by Richard Johnson, William Wilson, Sondra Bland & Miguel Lanaspa
How does sugar effect our behavior in modern environments? Here we present the hypothesis that fructose, which is present in added sugars such as table sugar (sucrose) and high fructose corn syrup (HFCS), may have a role in behavioral disorders associated with impulsivity and anxiety. This hypothesis is based on recent research that has found fructose to be distinct from other nutrients in activating a survival pathway that includes foraging for food as one of the behavioral responses. Specifically, fructose is distinct from other foods in that it during its metabolism it can lead to a reduction in intracellular ATP levels. This leads to the degradation of AMP that eventually generates uric acid. The accumulation of uric acid and fall in ATP are associated with a variety of metabolic responses that include the stimulation of hunger and thirst, foraging, the development of insulin resistance, and the production and storage of fat. While this is used by animals in the wild as a survival mechanism to help them store fat in preparation for times when food is unavailable, we posit that the overconsumption of added sugars today is leading to chronic stimulation of these pathways. Foraging, in particular, is associated with risk taking (entering unknown areas), impulsivity and rapid decision making, and even aggression. Here we review the evidence that chronic stimulation of foraging behaviors from consuming fructose might carry increased risk for disorders associated with impulsivity and anxiety, including ADHD and bipolar disorder. We recommend further research to investigate the possibility that fructose ingestion might be a contributory risk factor for these and related disorders.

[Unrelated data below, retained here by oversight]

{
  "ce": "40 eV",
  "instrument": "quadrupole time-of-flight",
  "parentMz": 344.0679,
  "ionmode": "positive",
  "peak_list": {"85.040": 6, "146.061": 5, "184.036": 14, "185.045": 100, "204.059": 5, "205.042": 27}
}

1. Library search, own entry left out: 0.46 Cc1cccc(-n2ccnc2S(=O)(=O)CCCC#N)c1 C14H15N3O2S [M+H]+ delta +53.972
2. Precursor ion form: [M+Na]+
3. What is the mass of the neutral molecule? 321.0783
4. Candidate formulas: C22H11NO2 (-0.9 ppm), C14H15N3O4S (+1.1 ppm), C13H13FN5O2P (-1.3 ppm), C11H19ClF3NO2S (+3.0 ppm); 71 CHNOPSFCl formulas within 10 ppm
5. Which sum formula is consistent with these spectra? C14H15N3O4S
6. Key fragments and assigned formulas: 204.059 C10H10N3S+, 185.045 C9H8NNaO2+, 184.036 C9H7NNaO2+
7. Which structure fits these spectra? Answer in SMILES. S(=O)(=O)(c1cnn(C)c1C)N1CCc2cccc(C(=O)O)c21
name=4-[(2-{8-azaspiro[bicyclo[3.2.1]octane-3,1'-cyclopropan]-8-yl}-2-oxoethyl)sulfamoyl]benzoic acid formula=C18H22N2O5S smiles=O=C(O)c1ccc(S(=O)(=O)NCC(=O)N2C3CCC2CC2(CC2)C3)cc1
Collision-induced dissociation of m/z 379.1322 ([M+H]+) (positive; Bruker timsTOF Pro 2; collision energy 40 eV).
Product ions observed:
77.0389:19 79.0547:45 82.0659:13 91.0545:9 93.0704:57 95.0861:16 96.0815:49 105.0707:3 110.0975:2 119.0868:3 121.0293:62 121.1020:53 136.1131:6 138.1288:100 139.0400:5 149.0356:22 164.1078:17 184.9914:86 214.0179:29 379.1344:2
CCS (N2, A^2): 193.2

Watch the video summary of our work, below (shared with permission)